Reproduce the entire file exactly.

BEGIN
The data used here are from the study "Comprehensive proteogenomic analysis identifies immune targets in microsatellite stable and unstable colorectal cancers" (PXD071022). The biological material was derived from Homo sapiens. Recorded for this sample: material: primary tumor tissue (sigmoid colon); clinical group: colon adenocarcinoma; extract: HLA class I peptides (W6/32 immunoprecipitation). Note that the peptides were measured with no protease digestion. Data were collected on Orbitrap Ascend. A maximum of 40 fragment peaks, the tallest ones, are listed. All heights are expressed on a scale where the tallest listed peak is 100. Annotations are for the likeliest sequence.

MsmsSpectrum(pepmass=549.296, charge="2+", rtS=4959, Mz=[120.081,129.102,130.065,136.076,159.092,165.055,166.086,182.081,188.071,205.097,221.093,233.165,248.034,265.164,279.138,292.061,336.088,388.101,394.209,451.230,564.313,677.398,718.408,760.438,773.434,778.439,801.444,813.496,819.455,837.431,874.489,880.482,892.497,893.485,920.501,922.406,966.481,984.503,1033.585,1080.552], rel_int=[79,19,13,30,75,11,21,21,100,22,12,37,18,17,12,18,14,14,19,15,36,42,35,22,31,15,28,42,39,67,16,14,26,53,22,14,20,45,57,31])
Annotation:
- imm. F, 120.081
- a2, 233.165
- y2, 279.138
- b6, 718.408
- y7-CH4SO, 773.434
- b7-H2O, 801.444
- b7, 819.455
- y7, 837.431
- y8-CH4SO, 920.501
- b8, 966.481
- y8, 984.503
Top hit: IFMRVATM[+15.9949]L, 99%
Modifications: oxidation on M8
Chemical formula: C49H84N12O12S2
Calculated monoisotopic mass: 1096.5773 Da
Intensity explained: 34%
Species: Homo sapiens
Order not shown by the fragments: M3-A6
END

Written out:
The data used here are from the study "Comprehensive proteogenomic analysis identifies immune targets in microsatellite stable and unstable colorectal cancers" (PXD071022). The biological material was derived from Homo sapiens. Recorded for this sample: material: primary tumor tissue (sigmoid colon); clinical group: colon adenocarcinoma; extract: HLA class I peptides (W6/32 immunoprecipitation). Note that the peptides were measured with no protease digestion. Data were collected on Orbitrap Ascend. A maximum of 40 fragment peaks, the tallest ones, are listed. All heights are expressed on a scale where the tallest listed peak is 100. Annotations are for the likeliest sequence.

MsmsSpectrum(pepmass=549.296, charge="2+", rtS=4959, Mz=[120.081,129.102,130.065,136.076,159.092,165.055,166.086,182.081,188.071,205.097,221.093,233.165,248.034,265.164,279.138,292.061,336.088,388.101,394.209,451.230,564.313,677.398,718.408,760.438,773.434,778.439,801.444,813.496,819.455,837.431,874.489,880.482,892.497,893.485,920.501,922.406,966.481,984.503,1033.585,1080.552], rel_int=[79,19,13,30,75,11,21,21,100,22,12,37,18,17,12,18,14,14,19,15,36,42,35,22,31,15,28,42,39,67,16,14,26,53,22,14,20,45,57,31])
Annotation:
- imm. F, 120.081
- a2, 233.165
- y2, 279.138
- b6, 718.408
- y7-CH4SO, 773.434
- b7-H2O, 801.444
- b7, 819.455
- y7, 837.431
- y8-CH4SO, 920.501
- b8, 966.481
- y8, 984.503
Top hit: IFMRVATM[+15.9949]L, 99%
Modifications: oxidation on M8
Chemical formula: C49H84N12O12S2
Calculated monoisotopic mass: 1096.5773 Da
Intensity explained: 34%
Species: Homo sapiens
Order not shown by the fragments: M3-A6